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Windows XP Power Hound by Preston Gralla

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Compressing Files and Folders

No matter how large your hard disk is, it's never big enough. Sooner or later, you're going to run out of space, which means constantly pruning files or installing an extra hard disk—both of which can seriously carve into your Solitaire time.

Good news: you can create extra hard disk space without spending a penny or deleting files. Simply compress your files so they're much smaller than their normal size. This section offers hints on saving space with compression.

Getting Extra Disk Space by Using NTFS Compression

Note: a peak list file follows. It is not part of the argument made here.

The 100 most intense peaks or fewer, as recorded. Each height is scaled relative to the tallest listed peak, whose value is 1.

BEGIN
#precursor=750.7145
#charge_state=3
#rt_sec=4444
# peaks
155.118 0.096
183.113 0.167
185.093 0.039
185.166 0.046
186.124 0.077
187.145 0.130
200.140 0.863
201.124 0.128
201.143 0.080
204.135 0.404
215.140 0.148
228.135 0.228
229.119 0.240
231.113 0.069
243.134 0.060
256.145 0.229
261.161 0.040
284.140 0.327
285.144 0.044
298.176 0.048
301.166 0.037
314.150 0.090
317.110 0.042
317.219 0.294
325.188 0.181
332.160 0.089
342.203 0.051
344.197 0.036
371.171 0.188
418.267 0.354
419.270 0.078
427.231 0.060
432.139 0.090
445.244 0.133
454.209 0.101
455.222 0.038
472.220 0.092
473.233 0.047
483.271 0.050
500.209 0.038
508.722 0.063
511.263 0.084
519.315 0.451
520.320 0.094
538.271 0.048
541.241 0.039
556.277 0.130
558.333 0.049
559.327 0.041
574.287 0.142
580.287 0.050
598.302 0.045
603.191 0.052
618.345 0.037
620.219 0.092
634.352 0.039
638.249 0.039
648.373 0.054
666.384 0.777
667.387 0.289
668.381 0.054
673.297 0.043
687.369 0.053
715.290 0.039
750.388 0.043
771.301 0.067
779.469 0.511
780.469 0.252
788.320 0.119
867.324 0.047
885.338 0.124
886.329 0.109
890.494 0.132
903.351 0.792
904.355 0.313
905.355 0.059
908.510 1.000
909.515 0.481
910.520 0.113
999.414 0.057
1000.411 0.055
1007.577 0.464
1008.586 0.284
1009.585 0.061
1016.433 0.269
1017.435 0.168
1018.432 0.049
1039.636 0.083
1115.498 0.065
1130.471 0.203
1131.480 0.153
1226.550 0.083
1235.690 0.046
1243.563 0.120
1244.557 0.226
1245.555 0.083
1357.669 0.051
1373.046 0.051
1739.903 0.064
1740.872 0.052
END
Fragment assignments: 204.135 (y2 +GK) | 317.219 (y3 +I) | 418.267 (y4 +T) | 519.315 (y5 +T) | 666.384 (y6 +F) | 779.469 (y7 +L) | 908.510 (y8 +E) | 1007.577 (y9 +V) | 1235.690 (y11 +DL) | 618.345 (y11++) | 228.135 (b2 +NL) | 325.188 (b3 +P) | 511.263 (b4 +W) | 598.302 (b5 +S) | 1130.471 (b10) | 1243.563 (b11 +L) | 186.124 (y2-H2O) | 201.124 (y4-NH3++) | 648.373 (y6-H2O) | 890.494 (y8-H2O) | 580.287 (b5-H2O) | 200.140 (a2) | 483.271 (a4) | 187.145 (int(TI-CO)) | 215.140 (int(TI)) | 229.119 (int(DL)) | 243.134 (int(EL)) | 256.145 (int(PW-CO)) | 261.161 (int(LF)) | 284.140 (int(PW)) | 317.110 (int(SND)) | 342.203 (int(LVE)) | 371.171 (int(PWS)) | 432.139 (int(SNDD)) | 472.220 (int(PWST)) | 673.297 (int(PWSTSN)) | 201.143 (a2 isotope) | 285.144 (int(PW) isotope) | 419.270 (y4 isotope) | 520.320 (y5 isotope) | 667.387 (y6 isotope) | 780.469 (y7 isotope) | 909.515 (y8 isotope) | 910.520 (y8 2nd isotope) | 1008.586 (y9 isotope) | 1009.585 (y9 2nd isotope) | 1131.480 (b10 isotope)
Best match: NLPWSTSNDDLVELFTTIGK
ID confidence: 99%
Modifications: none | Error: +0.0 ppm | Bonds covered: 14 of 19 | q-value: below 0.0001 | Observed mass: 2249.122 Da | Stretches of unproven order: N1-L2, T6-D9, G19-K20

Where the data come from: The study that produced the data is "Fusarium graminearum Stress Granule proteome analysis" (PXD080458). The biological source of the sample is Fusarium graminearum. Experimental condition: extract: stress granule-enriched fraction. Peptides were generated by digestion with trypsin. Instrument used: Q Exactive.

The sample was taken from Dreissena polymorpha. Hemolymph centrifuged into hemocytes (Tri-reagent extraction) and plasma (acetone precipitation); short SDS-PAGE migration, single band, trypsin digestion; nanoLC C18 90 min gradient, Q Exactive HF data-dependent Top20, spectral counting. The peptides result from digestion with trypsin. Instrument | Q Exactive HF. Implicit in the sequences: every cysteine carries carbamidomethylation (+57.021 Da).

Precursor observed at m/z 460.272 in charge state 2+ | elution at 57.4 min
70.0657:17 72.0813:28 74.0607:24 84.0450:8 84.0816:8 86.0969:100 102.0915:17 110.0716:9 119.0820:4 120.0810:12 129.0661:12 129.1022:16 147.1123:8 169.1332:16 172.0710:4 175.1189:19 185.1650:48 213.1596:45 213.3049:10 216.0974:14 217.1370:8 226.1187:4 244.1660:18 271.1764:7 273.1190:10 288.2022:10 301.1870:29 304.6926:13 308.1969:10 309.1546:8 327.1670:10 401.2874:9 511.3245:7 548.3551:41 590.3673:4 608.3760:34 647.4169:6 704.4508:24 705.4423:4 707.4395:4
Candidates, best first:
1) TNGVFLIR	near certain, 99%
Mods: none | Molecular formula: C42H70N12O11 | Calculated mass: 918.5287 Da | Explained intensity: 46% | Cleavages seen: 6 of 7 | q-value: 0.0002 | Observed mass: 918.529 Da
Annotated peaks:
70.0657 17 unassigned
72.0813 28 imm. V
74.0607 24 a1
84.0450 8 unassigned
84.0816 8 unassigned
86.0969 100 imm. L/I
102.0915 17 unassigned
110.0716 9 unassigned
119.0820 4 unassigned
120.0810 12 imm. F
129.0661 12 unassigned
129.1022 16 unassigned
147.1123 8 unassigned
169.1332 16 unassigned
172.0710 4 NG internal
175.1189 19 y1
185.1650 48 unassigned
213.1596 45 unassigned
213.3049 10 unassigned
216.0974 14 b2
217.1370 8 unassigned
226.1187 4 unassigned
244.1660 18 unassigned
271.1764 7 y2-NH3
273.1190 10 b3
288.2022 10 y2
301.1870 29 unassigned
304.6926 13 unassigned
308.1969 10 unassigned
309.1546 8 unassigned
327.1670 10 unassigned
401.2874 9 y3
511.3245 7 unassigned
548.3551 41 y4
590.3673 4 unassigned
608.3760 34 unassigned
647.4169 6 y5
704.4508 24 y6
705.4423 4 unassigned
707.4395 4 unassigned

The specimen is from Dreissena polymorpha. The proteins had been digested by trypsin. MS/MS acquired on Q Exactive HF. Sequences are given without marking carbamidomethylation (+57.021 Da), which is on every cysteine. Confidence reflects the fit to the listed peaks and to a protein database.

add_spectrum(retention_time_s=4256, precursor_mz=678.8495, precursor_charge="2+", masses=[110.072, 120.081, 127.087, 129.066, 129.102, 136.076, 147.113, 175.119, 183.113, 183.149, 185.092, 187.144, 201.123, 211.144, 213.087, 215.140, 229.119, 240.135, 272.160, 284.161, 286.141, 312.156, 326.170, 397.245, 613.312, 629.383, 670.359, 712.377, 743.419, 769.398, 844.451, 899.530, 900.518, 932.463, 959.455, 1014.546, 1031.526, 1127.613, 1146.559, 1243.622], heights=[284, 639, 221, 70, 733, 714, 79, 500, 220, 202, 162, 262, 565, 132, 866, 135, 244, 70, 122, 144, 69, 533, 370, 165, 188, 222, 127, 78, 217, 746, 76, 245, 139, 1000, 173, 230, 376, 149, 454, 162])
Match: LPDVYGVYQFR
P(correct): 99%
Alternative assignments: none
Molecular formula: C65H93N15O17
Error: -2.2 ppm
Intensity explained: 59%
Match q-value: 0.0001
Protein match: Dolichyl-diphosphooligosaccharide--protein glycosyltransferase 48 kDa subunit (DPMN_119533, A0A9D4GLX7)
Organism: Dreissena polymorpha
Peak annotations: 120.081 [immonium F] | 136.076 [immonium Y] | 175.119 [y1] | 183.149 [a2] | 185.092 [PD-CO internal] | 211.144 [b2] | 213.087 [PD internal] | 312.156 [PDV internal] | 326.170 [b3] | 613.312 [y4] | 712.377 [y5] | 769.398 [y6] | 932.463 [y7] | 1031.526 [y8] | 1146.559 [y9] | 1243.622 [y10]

A simple way to get more disk space is to use Windows XP's built-in NTFS compression—a scheme that only works with hard disks that use the NT File System (NTFS). (The steps later in this hint explain how you can find out if yours does.)

Note

NTFS, besides being an intimidating technical-looking acronym, merely stands for the disk-formatting system that Microsoft developed for Windows NT back in 1993. It represented a departure and improvement over the earlier DOS and its descendant, FAT, a system that previous versions of Windows ran on. Windows XP, advanced and versatile, can run on either a FAT or NTFS drive.

NTFS compression can shrink the size of individual files and folders or entire drives. Once you've compressed any of these items, Windows XP automatically decompresses them when you use them, and then compresses them again when it saves them. (Unless you have a slow computer, you won't even notice this process.)

But be careful about which ...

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